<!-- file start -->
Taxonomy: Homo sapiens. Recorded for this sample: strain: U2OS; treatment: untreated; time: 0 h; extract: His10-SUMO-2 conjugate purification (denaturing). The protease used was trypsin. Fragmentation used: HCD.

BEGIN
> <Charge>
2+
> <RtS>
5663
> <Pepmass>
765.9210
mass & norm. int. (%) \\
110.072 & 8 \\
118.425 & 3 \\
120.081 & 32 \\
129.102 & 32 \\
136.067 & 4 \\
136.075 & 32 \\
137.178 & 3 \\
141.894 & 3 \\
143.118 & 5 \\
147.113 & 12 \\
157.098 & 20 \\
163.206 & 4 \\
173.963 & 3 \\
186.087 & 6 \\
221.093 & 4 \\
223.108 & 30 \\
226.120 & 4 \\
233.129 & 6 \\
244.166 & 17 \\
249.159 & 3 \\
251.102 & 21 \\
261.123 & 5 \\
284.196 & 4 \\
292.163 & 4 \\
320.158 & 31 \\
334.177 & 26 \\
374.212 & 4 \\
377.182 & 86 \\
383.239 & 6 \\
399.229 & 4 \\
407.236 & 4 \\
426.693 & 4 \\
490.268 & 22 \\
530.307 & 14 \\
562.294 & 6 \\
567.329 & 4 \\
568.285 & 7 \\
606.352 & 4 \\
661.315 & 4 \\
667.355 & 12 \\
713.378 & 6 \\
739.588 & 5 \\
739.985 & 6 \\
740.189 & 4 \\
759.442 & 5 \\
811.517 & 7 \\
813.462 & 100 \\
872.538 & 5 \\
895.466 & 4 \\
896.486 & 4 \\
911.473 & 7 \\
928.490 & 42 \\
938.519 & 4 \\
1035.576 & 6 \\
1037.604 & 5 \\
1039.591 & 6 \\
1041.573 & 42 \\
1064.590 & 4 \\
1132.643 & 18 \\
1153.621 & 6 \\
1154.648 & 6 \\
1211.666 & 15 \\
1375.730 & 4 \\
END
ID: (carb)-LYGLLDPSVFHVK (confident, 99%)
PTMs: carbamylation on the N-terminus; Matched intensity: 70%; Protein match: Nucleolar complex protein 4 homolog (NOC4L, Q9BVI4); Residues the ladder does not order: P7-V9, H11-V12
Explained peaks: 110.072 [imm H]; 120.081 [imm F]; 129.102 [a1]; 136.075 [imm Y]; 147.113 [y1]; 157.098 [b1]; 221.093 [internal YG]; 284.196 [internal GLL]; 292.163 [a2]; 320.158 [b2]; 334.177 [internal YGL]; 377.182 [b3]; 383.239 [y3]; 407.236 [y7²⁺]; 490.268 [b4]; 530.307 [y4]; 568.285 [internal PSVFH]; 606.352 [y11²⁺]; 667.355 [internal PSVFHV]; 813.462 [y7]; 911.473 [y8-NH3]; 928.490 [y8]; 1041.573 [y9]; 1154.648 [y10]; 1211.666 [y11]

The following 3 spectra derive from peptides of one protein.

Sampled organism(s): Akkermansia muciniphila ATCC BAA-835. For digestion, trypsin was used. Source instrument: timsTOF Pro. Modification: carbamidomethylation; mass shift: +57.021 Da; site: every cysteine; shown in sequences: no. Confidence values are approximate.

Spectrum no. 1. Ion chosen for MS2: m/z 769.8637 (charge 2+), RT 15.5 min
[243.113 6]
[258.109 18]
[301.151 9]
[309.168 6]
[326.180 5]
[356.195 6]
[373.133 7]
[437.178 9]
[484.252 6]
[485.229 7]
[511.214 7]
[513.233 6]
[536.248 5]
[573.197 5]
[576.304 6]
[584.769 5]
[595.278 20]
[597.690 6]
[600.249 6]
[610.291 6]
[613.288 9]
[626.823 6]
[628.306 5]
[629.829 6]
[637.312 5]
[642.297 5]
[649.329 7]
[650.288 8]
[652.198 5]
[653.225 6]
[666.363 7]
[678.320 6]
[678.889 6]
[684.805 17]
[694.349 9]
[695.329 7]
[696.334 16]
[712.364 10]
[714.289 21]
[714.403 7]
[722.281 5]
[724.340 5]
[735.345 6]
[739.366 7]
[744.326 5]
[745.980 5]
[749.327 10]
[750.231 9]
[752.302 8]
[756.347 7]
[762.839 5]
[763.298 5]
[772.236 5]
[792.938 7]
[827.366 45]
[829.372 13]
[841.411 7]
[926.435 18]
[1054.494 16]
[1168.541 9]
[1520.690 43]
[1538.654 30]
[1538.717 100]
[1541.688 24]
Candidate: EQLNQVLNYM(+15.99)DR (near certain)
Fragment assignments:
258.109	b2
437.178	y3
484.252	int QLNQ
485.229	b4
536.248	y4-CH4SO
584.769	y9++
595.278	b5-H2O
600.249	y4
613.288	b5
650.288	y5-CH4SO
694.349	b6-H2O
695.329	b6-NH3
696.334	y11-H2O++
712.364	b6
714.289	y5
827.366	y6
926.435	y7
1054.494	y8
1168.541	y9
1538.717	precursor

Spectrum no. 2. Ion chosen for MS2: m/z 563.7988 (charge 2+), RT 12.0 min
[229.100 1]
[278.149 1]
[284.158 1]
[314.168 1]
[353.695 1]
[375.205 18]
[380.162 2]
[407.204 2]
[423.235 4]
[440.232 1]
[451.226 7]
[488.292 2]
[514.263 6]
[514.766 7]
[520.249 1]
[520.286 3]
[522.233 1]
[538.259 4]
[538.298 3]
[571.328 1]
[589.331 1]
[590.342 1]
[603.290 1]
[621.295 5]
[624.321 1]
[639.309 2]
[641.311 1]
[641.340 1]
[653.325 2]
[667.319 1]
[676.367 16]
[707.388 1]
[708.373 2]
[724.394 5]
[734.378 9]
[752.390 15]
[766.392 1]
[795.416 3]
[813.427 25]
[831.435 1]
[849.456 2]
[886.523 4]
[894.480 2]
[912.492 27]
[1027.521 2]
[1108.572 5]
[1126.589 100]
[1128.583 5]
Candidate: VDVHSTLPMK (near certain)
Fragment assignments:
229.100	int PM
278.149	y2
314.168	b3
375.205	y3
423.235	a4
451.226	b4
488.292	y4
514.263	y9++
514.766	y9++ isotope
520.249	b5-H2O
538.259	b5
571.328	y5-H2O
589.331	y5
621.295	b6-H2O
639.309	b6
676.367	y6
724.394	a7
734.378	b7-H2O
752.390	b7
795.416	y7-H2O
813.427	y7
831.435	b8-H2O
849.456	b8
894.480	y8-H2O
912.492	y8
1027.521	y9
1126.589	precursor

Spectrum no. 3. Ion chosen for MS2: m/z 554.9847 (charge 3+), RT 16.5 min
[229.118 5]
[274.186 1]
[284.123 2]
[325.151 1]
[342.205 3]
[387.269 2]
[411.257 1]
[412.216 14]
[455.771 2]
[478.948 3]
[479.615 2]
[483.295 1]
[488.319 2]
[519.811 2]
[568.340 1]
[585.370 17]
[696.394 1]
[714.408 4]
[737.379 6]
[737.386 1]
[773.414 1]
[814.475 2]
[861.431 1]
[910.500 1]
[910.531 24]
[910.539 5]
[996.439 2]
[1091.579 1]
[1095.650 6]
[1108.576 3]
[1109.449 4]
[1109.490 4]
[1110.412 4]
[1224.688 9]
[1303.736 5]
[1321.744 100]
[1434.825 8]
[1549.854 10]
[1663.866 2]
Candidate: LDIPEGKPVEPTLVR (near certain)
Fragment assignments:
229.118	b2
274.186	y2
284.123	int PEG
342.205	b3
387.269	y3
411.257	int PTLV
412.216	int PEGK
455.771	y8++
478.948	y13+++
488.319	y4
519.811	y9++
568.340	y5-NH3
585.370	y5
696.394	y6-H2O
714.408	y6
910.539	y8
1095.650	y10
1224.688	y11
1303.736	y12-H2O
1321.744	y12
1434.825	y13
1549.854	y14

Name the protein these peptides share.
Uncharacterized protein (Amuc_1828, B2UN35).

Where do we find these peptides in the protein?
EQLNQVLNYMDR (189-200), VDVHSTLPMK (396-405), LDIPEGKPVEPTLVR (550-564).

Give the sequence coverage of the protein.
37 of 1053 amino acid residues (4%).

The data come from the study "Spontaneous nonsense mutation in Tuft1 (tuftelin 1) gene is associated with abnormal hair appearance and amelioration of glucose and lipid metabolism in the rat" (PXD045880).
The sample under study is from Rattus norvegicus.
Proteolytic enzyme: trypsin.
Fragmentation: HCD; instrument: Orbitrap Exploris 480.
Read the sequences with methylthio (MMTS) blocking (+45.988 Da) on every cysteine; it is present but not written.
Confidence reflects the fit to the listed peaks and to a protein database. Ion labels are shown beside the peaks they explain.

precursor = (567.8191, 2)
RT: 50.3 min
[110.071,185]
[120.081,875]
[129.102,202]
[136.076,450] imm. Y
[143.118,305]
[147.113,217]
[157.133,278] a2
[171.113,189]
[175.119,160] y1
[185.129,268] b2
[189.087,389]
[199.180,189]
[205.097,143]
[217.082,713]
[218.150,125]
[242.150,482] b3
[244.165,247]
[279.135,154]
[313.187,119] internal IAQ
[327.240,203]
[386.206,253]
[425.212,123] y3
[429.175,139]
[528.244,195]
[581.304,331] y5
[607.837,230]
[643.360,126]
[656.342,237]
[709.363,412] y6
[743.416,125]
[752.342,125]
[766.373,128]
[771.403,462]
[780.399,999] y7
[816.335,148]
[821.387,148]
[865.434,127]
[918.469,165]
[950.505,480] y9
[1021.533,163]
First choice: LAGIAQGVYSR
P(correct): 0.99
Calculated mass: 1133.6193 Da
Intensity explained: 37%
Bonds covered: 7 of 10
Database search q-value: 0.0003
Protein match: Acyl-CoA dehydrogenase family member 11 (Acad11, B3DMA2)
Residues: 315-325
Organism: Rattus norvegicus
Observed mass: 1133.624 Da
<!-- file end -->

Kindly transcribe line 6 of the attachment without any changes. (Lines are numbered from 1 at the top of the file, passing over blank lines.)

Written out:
5663